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Disaster Preparedness News
Recent Wildfires Devastate California as Weather Conditions Leave Firefighters Struggling
Soaring temperatures, bone dry weather, and strong Santa Ana winds have left more than half a dozen Southern California communities struggling with severe wildfires. As bad weather and record low rainfall seasons converge, many of the communities have been caught off guard by what firefighters are calling some of the worst fires in the California’s history. In a repeat of the 1993 season, Malibu, and surrounding areas, were among the first hit as local citizens and students at nearby Pepperdine University were given mixed responses on how to deal with the emergency. While many were told to leave their homes or businesses under orders of a voluntary evacuation, students at Pepperdine University were told to remain on campus or in their dorms, leaving many parents concerned and struggling to get in touch with children who attend the school (KABC-7, abclocal.go.com/kabc).
However, more attention is focused on the largest and most damaging of the wildfires, San Diego’s “Cedar Fire”. The fire, which burned more than 600,000 acres, destroyed more than 1200 homes and forced the evacuation of over 500,000 people. Damage estimates have topped more than $1 billion in San Diego county alone (news.yahoo.com). Local residents were taken to makeshift emergency shelters, while many, in scenes reminiscent of Hurricane Katrina, were directed by overwhelmed emergency responders to gather at San Diego’s Qualcomm Stadium. President Bush, who has promised emergency federal aid and support for the state, will travel to California to witness the devastation firsthand. With more than seven California counties declared federal emergency zones, disaster-relief and government aid is all that many families can hope for at this point in time (cnn.com, msnbc.com).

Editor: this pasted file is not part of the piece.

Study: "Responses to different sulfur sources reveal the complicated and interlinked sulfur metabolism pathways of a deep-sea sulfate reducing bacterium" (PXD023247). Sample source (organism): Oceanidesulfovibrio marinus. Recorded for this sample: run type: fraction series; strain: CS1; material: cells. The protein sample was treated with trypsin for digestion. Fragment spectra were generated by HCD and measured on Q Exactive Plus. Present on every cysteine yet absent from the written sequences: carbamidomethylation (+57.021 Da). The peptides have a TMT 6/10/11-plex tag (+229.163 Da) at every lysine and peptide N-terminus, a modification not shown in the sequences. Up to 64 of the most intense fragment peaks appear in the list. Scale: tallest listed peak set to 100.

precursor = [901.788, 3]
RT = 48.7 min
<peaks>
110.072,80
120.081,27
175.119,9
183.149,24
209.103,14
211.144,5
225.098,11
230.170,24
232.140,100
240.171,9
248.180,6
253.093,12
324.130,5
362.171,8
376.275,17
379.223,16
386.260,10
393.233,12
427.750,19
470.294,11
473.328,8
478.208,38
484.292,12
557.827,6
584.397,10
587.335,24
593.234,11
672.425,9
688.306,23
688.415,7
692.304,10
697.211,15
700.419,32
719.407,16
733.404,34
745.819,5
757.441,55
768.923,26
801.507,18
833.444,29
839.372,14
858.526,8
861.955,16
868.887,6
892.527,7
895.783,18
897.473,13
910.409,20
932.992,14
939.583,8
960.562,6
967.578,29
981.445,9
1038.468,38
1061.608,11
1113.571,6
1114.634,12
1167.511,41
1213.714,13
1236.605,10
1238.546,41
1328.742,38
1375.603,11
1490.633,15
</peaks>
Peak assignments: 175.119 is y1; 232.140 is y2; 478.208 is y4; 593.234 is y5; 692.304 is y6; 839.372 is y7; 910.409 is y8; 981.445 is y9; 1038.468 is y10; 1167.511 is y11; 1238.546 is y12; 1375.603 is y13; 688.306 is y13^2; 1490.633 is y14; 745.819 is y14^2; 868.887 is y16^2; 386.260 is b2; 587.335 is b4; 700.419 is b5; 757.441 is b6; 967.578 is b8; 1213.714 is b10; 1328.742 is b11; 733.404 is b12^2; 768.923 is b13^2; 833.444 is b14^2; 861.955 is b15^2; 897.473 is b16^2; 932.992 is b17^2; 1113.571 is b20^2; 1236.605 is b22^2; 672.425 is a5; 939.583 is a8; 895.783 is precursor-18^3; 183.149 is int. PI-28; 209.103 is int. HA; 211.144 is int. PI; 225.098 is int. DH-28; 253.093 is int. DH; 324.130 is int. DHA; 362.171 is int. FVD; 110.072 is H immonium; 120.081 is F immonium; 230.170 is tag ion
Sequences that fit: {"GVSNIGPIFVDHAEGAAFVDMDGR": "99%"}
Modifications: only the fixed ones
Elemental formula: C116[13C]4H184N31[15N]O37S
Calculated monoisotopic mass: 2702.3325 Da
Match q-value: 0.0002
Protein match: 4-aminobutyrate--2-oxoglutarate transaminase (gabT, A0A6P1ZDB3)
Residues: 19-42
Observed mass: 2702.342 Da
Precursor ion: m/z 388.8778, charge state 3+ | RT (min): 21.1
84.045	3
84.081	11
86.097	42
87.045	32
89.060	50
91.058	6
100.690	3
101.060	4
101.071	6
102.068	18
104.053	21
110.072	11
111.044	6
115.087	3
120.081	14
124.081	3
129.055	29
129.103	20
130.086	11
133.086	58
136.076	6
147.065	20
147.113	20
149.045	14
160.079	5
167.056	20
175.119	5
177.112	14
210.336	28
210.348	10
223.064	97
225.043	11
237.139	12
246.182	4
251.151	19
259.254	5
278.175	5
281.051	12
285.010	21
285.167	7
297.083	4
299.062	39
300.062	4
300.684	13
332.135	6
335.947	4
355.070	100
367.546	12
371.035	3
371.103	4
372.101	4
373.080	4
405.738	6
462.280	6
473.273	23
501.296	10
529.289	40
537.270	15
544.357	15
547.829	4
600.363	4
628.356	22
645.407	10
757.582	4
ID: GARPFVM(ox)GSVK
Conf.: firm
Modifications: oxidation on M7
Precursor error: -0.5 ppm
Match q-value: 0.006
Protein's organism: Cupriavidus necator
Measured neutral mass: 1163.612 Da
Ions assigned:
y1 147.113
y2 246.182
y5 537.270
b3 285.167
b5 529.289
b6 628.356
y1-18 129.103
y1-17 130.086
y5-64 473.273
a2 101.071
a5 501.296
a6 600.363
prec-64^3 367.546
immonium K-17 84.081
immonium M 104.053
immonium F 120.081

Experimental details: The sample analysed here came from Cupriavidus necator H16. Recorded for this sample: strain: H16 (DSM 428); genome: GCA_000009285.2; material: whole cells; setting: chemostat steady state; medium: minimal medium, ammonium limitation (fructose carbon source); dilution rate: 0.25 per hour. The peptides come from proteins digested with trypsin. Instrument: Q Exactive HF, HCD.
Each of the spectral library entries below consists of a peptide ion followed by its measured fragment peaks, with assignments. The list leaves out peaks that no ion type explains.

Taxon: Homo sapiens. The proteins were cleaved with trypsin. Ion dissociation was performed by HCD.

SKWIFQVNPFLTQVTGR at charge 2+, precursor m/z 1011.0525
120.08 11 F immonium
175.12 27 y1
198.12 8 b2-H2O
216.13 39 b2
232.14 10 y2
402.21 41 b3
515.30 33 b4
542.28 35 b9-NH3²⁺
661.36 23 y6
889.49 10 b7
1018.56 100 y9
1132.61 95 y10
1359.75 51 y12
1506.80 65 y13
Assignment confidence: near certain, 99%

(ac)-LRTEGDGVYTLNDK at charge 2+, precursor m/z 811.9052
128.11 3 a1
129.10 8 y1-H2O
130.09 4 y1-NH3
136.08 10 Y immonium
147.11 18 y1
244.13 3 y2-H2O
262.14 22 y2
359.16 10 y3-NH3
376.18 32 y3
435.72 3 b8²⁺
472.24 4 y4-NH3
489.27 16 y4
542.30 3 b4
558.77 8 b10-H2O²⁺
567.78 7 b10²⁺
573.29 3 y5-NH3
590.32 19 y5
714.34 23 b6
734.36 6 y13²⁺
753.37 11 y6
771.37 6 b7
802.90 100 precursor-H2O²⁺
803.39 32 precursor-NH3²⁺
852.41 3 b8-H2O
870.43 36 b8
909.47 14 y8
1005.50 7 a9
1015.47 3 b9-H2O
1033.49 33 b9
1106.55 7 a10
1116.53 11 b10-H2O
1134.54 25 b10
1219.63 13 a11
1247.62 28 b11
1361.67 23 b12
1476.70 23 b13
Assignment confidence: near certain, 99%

Amid the confusion, one of the statements repeated most by those being interviewed was that: “they didn’t think it could happen to them”. Sadly, for many who have lost their homes and life belongings, the time for preparation has passed. The lesson for those unaffected by the wildfires is that we must all prepare for the unexpected. Disasters like these highlight how quickly an individuals’ life can be put in danger, but they also show how something as small as a 72 hour kit containing emergency food and some basic survival planning can often times mean the difference between life and death. Though you can’t predict when an emergency or disaster will strike, you can certainly prepare. Being ready with even a simple preparedness plan could mean the difference between having to call authorities for help or being able to assist those around you that are in need.
By Jon Stoll